Fires still burn after shale gas protests in New Brunswick

Anti-fracking sentiment remains fierce among First Nation and environmental protesters near small Canadian town

A member of the Elsipogtog First Nation group protesting the development of a shale gas project near Rexton, N.B., faces police with an eagle feather Thursday.
courtesy 95.9 Sun FM in Miramichi, N.B. via Storyful

REXTON, N.B. –  A day after an anti-fracking protest here turned violent, with 40 people arrested and torched police cars sending clouds of black smoke into the air, aboriginal protesters huddled around a fire pit at the site of their anti-fracking encampment, sipping coffee and discussing their next move. A tense calm hung in the air while, down the road, local high school students gawked at the row of burnt-out vehicles towed to a vacant lot.

Canada's national police force, the Royal Canadian Mounted Police, charged into the area early Thursday, hoping to break up a weekslong protest where demonstrators blocked the roads, denying SWN Resources Canada, a Texas-based shale gas company, the chance to retrieve its testing equipment from a storage compound.

Of the people arrested, nine are expected to spend the weekend in jail. Police used pepper-spray and rubber bullets to enforce the court-ordered injunction, according to protesters, while officers seized a number of weapons, including guns, explosive devices and knives.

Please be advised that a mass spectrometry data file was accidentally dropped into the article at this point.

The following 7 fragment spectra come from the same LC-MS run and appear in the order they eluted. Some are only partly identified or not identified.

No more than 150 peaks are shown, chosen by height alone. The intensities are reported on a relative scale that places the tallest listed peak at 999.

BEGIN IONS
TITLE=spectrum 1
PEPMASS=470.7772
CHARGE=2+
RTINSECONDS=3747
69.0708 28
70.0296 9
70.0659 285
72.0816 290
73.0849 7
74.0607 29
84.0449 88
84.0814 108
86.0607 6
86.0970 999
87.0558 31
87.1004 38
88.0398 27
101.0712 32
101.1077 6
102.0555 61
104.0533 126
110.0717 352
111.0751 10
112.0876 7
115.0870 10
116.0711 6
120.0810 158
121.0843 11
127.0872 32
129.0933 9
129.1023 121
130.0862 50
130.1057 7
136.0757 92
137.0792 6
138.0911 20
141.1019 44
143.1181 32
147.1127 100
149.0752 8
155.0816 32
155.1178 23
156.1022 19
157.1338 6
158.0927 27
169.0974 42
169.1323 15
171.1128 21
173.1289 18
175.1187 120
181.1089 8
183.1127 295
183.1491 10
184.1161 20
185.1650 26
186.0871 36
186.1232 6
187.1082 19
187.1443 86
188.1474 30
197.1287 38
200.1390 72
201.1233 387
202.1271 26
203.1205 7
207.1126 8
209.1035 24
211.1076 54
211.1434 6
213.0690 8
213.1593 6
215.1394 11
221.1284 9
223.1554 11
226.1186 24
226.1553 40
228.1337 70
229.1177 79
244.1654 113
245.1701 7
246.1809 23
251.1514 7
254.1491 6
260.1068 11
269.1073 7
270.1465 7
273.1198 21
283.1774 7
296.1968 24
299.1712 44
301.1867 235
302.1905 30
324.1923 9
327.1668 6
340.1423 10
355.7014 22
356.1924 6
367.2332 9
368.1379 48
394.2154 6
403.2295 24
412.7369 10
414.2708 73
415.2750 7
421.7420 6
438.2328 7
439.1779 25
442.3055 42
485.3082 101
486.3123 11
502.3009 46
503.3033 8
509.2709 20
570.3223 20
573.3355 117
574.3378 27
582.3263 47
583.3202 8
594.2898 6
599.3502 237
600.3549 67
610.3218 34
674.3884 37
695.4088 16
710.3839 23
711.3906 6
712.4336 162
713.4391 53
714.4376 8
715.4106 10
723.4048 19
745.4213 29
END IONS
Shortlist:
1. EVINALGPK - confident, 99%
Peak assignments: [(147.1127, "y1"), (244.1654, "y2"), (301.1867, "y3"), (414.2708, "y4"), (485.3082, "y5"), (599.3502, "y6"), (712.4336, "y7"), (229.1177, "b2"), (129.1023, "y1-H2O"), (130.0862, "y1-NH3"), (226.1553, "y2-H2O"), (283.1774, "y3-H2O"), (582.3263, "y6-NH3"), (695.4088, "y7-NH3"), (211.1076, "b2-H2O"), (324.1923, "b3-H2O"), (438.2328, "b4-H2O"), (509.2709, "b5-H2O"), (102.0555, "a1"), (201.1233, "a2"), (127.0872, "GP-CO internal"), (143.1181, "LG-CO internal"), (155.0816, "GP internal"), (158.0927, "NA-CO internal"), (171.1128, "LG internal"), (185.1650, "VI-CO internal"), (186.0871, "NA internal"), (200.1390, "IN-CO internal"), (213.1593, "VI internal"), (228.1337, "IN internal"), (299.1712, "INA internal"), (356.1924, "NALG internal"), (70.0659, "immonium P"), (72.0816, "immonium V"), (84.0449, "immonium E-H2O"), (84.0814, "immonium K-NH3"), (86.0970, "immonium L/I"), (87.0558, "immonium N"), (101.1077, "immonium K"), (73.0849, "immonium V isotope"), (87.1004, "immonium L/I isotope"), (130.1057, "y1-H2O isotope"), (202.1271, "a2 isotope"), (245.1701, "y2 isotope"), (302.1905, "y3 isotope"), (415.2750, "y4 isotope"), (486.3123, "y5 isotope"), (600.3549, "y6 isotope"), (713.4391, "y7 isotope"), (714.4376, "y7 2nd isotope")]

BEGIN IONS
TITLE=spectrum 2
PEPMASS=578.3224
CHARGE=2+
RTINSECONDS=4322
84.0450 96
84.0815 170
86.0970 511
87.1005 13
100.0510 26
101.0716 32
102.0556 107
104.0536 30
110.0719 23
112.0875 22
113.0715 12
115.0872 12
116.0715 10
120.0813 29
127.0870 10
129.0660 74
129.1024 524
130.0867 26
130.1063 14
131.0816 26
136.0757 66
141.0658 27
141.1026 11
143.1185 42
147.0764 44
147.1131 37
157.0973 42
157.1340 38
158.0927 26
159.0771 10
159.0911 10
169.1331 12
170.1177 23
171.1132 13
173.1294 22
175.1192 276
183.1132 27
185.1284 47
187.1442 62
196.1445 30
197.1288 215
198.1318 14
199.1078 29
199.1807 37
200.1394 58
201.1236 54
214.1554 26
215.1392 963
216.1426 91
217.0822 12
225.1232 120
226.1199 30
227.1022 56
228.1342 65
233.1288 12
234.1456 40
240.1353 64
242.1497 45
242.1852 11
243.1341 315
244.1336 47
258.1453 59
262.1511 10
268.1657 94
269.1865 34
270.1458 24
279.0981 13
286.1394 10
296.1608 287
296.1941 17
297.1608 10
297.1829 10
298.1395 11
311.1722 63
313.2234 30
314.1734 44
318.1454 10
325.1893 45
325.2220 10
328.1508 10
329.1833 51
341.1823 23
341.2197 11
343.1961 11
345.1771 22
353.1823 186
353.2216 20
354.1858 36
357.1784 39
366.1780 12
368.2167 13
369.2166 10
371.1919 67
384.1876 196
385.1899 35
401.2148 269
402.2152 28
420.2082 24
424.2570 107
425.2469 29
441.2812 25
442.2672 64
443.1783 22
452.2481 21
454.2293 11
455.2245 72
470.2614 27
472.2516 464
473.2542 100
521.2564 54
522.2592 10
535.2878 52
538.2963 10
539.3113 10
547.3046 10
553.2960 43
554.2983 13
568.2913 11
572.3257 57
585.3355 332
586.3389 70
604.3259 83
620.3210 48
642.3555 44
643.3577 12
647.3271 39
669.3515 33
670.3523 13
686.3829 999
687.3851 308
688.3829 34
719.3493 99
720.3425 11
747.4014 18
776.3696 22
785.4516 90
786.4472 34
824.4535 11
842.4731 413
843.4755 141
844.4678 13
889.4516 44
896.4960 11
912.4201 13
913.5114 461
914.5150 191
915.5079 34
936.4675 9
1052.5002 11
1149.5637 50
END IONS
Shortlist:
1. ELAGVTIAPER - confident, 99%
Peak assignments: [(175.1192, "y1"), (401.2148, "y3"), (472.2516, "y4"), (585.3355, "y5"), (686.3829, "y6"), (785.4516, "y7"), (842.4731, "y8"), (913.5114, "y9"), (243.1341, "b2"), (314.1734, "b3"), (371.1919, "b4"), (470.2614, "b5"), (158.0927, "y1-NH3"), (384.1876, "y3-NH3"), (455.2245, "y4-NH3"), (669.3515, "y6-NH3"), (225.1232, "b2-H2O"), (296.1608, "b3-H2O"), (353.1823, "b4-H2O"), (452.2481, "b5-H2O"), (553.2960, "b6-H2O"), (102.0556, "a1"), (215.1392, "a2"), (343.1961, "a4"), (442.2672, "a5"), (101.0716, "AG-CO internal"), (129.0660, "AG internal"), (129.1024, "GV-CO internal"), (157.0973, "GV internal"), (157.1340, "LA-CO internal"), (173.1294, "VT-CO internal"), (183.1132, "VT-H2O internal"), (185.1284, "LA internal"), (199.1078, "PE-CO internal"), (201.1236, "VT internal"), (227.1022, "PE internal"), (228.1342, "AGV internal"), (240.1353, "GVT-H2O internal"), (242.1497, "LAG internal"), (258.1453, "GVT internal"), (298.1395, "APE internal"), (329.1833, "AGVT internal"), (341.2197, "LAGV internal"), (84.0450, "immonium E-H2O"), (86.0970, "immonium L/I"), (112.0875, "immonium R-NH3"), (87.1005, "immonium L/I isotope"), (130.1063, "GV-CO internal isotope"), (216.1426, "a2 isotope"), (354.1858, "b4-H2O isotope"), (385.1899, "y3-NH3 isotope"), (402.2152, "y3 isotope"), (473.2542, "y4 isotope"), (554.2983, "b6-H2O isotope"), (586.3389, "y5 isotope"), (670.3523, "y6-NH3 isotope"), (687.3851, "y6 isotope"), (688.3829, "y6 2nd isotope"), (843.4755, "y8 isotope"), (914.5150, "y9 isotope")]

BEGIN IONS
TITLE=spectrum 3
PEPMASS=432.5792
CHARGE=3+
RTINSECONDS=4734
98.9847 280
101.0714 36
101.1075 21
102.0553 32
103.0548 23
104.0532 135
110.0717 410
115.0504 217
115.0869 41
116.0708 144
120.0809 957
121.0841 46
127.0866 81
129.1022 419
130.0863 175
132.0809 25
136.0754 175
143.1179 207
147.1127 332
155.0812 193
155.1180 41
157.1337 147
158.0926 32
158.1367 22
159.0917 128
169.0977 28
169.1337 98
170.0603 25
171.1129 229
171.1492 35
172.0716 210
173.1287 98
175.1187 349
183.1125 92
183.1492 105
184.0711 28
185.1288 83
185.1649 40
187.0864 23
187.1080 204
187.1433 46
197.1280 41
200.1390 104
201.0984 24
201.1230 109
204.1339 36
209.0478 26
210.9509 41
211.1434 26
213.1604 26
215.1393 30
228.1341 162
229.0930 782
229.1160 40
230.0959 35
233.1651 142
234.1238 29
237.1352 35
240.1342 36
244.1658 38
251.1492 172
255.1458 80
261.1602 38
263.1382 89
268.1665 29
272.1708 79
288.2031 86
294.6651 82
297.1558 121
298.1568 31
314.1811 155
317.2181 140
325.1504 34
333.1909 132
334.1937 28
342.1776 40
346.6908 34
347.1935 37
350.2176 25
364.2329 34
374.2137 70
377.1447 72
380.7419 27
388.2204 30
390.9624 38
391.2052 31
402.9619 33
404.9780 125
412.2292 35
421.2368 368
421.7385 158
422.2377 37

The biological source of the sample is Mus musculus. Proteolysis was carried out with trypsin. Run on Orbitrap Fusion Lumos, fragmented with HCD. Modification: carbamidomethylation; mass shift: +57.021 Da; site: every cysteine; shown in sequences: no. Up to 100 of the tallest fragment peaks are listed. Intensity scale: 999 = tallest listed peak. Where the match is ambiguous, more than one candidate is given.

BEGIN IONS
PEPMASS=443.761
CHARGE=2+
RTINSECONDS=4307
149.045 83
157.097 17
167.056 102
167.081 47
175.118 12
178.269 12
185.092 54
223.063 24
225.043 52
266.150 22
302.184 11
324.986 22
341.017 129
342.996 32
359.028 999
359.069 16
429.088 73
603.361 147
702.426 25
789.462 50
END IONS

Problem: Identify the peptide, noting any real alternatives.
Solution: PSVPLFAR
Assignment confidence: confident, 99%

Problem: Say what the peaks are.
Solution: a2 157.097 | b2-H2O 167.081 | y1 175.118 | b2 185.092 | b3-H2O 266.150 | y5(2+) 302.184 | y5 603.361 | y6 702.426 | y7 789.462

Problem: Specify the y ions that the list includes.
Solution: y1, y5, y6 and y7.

The conflict, whose dramatic images spread quickly through social media, has heightened tensions between New Brunswick's First Nations and the provincial government, and thrust the debate over the environmental impact of shale gas exploration back into the spotlight.

It has also led to protests elsewhere in Canada, with the First Nation group Idle No More saying that at least 40 events were planned throughout the country. It also prompted calls for calm from Canada's justice minister, Peter MacKay.

On Friday, demonstrators at the encampment said the battle was far from over.

John Levi, a leading protester who is known as the war chief for the Elsipogtog First Nation, which is located a 15-minute drive from the encampment, said protesters would track down the equipment and block the company from testing for shale gas reserves elsewhere.

“If they're in New Brunswick, we'll find them,” said Levi, expressing concern about the environmental impact of hydraulic fracking on the water system and soil.

While Levi and many protesters are wholly opposed to shale gas development, other First Nations leaders in the province have expressed openness to the possibility if they have a greater stake in the process and more environmental precautions are taken.

Meanwhile, even though workers for SWN Resources Canada succeeded in taking out the equipment on Thursday, protesters showed no signs of clearing out of the area.

Conflict won't end soon

A sign left on the burned-out shell of a police car destroyed in Thursday's protest.
Benjamin Shingler

The group was still blocking half of the single-lane highway with traffic cones and posters in the shape of stop signs declaring “Say No to Shale Gas.” 

Some of the tents and tarps, however, appeared to have been trampled, and some of the larger signs were left in a ditch.

Many of the protesters were young and appeared organized.